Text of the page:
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CNET accused of hosting ‘pirate software’ by RIAA

Despite music revenue growing year on year as streaming and downloads make it easier than ever before for people to access (and pay) for the music they love, the RIAA and its fellow advocacy groups continue to see piracy as their biggest opponent. To that end, this week's attempt to crack down on it has seen them combine their forces to go after CNET's Download.com, which they claim hosts software that facilitates piracy.

The problem in this instance, is “ripping software,” which allows users to download songs from YouTube and other sites, removing the ability to track their views and to display adverts. The same goes for many other sites and services which host a lot of music, prompting the group to send a strongly worded letter to CNET.

“[Download.com] has made various computer, web, and mobile applications available that induce users to infringe copyrighted content by ripping the audio or the audio and video from what might be an otherwise legitimate stream,” the letter reads.

Otherwise making this practice….

Essentially, CNET is being accused of providing software to facilitate piracy, potentially making it as guilty as some of the file locker sites which have been targeted in much the same way in recent years. However, CBS, the parent company of CNET is much bigger than the usual RIAA targets, which is perhaps why the music lobby group it has teamed up with 15 others to try and take on the behemoth.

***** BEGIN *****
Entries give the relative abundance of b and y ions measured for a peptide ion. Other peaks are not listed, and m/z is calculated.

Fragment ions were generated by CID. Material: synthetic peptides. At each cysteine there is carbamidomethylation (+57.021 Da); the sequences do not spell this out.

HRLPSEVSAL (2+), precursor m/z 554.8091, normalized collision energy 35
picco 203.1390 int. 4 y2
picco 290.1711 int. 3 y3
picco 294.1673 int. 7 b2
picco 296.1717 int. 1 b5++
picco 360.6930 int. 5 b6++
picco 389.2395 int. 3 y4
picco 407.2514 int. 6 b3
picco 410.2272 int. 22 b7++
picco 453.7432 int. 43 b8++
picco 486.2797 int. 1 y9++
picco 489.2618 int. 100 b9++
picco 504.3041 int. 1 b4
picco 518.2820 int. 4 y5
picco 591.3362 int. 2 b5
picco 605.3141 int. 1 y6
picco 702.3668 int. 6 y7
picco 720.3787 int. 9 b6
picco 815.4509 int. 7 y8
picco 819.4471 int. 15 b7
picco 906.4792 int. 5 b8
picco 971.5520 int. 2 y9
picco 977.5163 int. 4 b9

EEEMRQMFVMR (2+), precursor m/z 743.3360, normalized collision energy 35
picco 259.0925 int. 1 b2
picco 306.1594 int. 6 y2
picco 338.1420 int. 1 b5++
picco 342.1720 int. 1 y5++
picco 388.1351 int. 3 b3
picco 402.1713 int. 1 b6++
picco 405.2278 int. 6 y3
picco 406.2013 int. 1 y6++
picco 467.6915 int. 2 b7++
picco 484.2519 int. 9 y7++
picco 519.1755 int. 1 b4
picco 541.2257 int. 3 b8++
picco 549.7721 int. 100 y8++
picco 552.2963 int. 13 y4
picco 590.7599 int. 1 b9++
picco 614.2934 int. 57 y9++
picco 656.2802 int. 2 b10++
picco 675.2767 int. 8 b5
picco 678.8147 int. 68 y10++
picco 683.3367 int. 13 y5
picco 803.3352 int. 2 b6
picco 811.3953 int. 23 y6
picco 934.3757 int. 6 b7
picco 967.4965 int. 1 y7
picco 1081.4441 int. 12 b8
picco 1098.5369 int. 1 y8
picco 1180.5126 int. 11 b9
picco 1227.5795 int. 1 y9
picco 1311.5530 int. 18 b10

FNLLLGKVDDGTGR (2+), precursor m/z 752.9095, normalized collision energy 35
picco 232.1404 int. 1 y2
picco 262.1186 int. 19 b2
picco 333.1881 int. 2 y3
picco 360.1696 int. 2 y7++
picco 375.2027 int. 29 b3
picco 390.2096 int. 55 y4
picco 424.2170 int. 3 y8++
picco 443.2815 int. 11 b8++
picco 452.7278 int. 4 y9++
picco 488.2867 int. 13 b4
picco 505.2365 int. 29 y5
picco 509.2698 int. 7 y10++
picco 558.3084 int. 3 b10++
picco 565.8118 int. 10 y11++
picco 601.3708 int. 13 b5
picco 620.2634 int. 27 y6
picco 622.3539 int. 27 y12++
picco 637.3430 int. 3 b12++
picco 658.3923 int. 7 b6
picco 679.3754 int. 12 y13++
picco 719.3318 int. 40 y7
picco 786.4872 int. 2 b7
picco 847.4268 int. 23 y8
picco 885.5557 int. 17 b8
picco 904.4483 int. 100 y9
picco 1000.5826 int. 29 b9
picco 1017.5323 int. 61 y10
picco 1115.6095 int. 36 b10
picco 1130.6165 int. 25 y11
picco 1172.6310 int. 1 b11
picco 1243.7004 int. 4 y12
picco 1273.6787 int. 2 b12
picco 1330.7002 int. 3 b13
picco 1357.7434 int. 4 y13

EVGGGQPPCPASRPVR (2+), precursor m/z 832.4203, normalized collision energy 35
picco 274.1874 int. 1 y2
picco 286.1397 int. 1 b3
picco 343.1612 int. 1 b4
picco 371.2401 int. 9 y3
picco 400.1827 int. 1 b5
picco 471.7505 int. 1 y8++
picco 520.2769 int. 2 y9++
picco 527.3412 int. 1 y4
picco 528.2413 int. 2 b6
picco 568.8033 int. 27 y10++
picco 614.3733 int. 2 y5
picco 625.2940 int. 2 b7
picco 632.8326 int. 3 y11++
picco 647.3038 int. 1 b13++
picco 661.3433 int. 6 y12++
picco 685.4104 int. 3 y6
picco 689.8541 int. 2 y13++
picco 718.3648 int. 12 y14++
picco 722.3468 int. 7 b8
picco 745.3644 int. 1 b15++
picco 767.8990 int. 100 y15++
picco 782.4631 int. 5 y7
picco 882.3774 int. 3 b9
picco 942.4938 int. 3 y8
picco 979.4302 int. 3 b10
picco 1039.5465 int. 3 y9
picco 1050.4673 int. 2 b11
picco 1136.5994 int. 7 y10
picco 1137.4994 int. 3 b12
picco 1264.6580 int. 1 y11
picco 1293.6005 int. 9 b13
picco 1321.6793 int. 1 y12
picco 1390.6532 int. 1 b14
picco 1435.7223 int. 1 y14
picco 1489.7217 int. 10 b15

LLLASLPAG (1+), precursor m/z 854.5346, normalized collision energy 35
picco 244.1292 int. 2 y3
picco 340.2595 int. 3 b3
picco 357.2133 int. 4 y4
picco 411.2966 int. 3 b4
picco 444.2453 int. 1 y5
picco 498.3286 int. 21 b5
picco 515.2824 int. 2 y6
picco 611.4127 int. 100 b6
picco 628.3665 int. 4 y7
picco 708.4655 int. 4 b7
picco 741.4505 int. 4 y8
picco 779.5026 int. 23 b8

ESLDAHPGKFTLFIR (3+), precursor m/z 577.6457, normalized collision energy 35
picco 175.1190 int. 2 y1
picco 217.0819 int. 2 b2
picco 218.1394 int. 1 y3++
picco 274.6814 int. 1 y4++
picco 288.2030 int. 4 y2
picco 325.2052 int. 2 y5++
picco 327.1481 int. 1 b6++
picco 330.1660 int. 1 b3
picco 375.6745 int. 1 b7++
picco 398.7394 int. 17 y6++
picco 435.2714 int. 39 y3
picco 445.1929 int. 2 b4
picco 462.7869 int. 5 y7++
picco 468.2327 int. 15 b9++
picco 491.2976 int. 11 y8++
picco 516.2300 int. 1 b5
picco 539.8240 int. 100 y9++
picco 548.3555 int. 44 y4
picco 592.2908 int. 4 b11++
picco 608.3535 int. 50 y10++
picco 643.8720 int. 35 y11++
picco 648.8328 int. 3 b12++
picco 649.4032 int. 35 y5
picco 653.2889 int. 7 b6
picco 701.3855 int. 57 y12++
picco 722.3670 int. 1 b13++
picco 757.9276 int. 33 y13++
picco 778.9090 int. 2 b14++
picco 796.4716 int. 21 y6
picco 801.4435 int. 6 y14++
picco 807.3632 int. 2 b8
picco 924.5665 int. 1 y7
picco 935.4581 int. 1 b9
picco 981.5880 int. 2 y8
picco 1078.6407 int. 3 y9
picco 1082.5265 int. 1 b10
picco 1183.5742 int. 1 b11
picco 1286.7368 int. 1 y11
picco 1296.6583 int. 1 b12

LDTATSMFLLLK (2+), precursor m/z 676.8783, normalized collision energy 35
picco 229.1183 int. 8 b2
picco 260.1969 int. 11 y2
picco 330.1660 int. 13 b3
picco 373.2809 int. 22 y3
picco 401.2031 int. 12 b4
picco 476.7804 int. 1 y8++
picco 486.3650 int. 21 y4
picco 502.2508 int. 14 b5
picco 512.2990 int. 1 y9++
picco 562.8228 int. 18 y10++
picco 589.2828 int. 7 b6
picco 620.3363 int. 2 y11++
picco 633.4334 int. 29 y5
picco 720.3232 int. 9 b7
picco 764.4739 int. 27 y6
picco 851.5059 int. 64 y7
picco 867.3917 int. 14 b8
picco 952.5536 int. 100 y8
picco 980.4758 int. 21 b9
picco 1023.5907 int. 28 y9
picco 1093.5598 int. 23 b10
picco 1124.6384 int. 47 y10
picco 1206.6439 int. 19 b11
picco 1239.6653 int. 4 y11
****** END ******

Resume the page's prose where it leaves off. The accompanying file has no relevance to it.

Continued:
While the letter doesn't go as far as to accuse CNET of anything in particular, or make any specific demands, it asks that the site consider best “industry best practices and [CNET's] company reputation,” moving forward.

CBS isn't impressed or perturbed by the letter it seems. In a statement (via Billboard) it simply pointed out that every piece of software distributed through its Download.com portal was legal, and that any underhanded usage by consumers was at the prerogative of the user, not the site owner.

KitGuru Says: This is an age old argument: how responsible is the site/platform owner for what their users do with it? Do you think CNET has a part to play in managing software that its users take and use for illegal means? 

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